The Solitude of Thomas Cave, by Georgina Harding (Bloomsbury, 2007) is a cold, brooding novel; not surprising, perhaps, considering that the main portion of the book occurs during a Greenland winter in 1616-17. Thomas Cave, a sailor from the ship Heartsease, takes a wager from a shipmate that no man could survive a solitary winter on the desolate coast of Greenland - with supplies from the ship, Cave sets up camp and prepares to wait a full year for the ship's return.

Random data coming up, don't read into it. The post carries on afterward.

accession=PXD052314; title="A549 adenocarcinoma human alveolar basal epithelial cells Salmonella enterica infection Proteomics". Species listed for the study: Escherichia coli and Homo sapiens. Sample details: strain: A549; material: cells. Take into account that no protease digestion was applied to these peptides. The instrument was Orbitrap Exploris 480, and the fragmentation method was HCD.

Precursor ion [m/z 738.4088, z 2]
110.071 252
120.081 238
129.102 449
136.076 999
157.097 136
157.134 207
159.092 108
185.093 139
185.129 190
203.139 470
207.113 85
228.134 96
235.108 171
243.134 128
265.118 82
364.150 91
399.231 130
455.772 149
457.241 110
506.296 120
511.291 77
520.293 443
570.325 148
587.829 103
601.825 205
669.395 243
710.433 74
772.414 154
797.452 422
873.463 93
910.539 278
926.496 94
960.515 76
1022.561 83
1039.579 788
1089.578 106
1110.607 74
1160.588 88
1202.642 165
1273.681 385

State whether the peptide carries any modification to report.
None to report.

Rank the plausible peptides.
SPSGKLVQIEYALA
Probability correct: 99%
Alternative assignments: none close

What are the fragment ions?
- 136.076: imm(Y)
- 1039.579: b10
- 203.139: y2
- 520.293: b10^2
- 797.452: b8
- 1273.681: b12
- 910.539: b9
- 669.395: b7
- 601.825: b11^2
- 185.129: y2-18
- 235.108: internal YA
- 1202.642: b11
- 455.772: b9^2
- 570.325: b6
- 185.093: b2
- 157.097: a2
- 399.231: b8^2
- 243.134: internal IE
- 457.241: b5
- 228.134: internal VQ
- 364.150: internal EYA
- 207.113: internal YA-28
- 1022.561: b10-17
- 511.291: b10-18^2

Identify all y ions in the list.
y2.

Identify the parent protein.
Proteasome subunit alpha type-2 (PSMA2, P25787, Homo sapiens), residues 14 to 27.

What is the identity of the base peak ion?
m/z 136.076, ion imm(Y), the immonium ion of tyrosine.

The months of loneliness are a fertile ground for Cave's memories, which stray often to a lost wife and child. He hunts polar bears when he can, but otherwise hunkers down to wait out the battering storms and anticipate the return of sunshine. Accompanied by comments by Thomas Goodlard, a young sailor on Heartsease who sees Cave as the bet begins and in its aftermath, Harding's novel is a beautiful reminder of the nature of solitude in the human mind. Written sparingly, but brilliantly, this is a short book, but one which deserves much attention.